You have an issue? Get rid of the problem.  Walk away.  Disposable.

We buy, we break, we buy. We want, we get, we don’t want, we dump.  Nothing holds meaning. Nothing lasts.  Nothing.  Not material things, not living things, nothing.  And when things get difficult—we dump them.

What do we value?

Dumping difficult is not in my nature.   Yet, I admit I’ve been just as caught up in the needs versus wants craze as many of us are over the years.  I’ve never been one to walk the path of least resistance.  I’ve always been the one to find myself crawling up the jagged rocks.  Reaching, striving, enduring.   Trying to find balance in recognizing the difference between wisely letting go of that which you do not need, and not just turning away when situations become hard. Lately, feeling like I’m trapped in a crazy disposable world, trying not to be a part of it, I’ve turned inward to remind myself about all of the good, all of the reasons to stay, to try, to help, and to persevere.   I’ve turned inward to reflect and remind myself  how little “I” truly matters.

Thank the Gods I’ve been focused, present, aware, and determined.

Thank the Gods that I can see value and find comfort in taking the hard road, bringing it all back a few notches, finding space, peace and calm in the midst of rocky chaos.

Thank the Gods for those who also share that spirit of grace, kinship and humility. Those that choose to ride the storms out together, not apart. Those that have open doors, open minds, open hearts.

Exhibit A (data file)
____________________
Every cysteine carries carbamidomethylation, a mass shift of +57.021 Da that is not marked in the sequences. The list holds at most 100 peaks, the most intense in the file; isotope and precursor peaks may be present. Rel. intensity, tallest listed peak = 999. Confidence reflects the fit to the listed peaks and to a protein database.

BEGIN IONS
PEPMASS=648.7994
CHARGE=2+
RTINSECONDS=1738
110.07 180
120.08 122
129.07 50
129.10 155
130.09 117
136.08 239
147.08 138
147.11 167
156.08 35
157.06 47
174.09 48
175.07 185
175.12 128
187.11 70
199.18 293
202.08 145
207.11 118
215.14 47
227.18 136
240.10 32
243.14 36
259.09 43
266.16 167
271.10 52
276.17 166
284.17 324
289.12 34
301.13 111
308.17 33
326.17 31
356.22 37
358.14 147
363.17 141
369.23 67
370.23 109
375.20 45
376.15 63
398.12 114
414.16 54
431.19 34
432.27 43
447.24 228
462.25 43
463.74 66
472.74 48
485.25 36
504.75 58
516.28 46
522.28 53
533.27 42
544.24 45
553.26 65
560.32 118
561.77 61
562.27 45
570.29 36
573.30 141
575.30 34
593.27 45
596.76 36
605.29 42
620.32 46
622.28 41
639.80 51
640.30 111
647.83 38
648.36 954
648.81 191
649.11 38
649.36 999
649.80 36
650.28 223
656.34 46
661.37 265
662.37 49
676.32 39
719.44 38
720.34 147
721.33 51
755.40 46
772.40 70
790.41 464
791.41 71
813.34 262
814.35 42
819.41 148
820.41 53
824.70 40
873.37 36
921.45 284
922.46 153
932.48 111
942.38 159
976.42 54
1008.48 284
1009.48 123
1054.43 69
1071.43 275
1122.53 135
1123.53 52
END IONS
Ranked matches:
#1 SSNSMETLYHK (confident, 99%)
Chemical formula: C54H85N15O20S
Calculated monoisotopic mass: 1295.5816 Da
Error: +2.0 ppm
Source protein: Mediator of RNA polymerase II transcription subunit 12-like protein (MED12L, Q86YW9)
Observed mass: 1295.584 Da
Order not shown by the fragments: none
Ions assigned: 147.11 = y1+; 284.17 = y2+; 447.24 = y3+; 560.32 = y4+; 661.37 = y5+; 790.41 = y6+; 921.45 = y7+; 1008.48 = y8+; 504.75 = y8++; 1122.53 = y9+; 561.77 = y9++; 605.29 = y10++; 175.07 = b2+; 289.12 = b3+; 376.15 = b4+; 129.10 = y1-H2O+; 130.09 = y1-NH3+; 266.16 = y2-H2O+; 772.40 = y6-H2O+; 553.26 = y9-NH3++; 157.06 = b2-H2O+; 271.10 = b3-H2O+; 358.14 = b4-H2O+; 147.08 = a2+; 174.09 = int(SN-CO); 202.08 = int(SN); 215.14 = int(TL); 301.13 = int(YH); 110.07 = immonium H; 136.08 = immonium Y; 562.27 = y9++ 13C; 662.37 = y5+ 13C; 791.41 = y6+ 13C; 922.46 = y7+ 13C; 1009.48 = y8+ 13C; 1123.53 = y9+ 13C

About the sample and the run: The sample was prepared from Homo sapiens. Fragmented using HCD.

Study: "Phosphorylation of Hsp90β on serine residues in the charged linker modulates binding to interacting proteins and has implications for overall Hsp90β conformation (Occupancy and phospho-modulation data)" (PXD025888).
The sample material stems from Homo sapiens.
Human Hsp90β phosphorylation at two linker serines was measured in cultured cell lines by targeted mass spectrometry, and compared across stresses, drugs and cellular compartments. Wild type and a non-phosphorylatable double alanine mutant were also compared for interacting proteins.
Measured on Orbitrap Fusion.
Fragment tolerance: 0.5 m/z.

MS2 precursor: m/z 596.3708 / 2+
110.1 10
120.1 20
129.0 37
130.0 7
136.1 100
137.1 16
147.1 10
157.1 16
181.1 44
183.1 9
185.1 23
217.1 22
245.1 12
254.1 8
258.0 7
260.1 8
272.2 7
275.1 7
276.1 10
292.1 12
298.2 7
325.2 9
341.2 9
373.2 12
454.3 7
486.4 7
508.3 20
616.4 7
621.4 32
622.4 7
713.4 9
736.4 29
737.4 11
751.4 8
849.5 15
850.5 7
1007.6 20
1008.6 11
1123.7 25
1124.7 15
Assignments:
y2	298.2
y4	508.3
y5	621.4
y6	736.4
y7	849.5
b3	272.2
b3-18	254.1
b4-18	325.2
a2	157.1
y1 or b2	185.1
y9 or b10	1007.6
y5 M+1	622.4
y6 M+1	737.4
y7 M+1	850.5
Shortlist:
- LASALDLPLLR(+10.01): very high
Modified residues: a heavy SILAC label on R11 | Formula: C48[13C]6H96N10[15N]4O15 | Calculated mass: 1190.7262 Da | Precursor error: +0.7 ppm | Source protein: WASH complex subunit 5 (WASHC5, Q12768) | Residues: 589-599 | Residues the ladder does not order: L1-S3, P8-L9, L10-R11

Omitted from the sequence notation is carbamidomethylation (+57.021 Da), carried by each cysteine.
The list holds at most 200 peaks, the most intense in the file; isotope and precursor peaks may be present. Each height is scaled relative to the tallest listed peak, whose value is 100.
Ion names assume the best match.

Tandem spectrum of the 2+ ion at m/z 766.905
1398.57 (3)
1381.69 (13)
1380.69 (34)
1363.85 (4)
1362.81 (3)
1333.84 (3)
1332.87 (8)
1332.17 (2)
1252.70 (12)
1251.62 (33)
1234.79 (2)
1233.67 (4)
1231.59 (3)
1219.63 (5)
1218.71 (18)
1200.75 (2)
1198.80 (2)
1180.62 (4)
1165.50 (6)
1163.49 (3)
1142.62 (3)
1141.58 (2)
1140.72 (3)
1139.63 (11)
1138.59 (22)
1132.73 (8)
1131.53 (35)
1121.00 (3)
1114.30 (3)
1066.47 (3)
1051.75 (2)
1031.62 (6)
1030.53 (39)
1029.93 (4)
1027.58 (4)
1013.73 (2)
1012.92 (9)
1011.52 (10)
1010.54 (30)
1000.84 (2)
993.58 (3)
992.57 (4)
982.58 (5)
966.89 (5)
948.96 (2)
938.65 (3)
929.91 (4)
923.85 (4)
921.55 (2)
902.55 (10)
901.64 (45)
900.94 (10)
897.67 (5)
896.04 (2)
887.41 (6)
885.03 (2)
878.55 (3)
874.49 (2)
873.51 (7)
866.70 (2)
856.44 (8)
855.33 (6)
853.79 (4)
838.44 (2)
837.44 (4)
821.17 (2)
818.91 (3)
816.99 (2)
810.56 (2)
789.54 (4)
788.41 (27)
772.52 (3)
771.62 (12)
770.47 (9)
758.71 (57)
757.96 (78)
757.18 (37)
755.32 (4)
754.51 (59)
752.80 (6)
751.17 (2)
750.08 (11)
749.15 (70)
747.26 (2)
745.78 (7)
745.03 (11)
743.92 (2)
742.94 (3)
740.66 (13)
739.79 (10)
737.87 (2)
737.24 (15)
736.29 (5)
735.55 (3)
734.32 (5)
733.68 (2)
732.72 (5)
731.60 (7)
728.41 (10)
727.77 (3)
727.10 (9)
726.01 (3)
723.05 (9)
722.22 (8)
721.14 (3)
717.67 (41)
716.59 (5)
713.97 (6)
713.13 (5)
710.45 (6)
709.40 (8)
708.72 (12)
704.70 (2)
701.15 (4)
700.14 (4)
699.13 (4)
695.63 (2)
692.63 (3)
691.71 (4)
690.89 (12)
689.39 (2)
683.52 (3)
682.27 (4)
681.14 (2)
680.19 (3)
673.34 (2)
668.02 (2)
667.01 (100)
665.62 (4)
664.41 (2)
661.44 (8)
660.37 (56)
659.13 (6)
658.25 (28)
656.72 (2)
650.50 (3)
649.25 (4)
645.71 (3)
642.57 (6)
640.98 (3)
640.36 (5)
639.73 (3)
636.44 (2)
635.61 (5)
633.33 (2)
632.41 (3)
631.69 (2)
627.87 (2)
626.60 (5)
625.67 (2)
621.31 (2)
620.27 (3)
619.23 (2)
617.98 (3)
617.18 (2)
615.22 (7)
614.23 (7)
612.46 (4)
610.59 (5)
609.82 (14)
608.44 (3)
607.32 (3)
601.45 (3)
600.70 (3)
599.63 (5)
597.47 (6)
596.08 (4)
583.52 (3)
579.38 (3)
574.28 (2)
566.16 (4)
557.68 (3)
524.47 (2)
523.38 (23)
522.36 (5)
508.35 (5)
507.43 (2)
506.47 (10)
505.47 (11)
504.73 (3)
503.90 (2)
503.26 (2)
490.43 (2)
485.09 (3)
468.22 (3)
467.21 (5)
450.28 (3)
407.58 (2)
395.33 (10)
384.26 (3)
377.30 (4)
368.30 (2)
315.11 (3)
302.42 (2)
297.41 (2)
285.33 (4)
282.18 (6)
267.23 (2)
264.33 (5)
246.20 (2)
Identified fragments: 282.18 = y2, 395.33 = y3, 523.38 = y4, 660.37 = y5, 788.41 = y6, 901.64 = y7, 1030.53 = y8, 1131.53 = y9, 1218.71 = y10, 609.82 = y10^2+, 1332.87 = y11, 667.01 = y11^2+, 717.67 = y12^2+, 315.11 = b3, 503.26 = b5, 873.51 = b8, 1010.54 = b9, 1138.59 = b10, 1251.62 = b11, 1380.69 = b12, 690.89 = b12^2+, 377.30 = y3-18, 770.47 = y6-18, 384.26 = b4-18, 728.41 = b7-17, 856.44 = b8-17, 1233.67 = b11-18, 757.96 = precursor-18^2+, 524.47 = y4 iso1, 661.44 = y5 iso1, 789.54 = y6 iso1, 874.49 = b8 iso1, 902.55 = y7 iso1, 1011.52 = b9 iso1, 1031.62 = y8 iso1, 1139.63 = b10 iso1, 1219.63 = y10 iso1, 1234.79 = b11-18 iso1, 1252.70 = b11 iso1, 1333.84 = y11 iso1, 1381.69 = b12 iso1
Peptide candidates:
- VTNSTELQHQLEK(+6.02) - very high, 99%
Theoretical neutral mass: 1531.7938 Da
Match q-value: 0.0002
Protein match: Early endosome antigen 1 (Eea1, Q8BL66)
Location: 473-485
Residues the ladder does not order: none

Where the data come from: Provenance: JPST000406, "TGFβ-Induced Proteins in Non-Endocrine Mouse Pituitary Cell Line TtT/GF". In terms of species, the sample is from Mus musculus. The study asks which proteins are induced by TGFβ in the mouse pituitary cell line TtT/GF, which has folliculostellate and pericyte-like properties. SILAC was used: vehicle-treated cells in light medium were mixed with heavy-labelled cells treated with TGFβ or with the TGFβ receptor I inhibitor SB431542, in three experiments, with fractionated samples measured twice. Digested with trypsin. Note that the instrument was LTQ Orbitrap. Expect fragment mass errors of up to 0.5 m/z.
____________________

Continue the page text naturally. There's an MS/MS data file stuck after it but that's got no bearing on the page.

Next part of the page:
At the end of the day, that’s what I value. Society can continue to spin off the charts in “disposable-ness”. But dumping difficult simply has no place in my world.


Thank you for reading my post. Did it strike a chord for you or did it seem far and away from your own perspective?  I’d love to hear your thoughts!  All comments are greatly appreciated.  You can read about all sorts of ideas, opinions and feelings from the heart and soul of an outdoorswoman… there are lots of topics covered in my blog category, “Girl Outdoors”.  If you like what you see, please let me know by “liking” my website.  You can even join my tribe to automatically receive new postings ‘hot off the press’.  There’s a place to do that right on my website homepage.  As always, please feel free to share my information with others who may find interest and value in PR Brady AdVentures!  Thanks again!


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About PR

I’m an “Oily Yogi” ready to inspire you to reach for limitless possibilities.

With a lifetime of experience in the outdoors, one of my biggest joys is to share my passion for adventure with others. After spending decades in suits and buildings, I found a way to combine the office and the outdoors in a way that optimizes positive results. There is a clearly defined correlation between nature, sensory contact, and high impact performance.

I am recognized as a change agent, who inspires people to allow their dreams to become reality through group and individual experiential settings. But perhaps the best gift I can bring to the table is my passion for your wellbeing. I enjoy coaching and training others to achieve their personal and professional goals, focusing on health, wellness wholeness, and limitless possibilities. Everything starts with the self; and is unique to each person. Simply tuning into the breath, mindfulness, and gentle movement for starters. Whenever I can, we take the work outside.

Life is an adventure! Whether it’s a business or personal situation, career path or life path, As Chief Experience Officer of PR Brady AdVentures, my passion is Inspiring Limitless Possibilities, Bringing Our Best Selves to Life.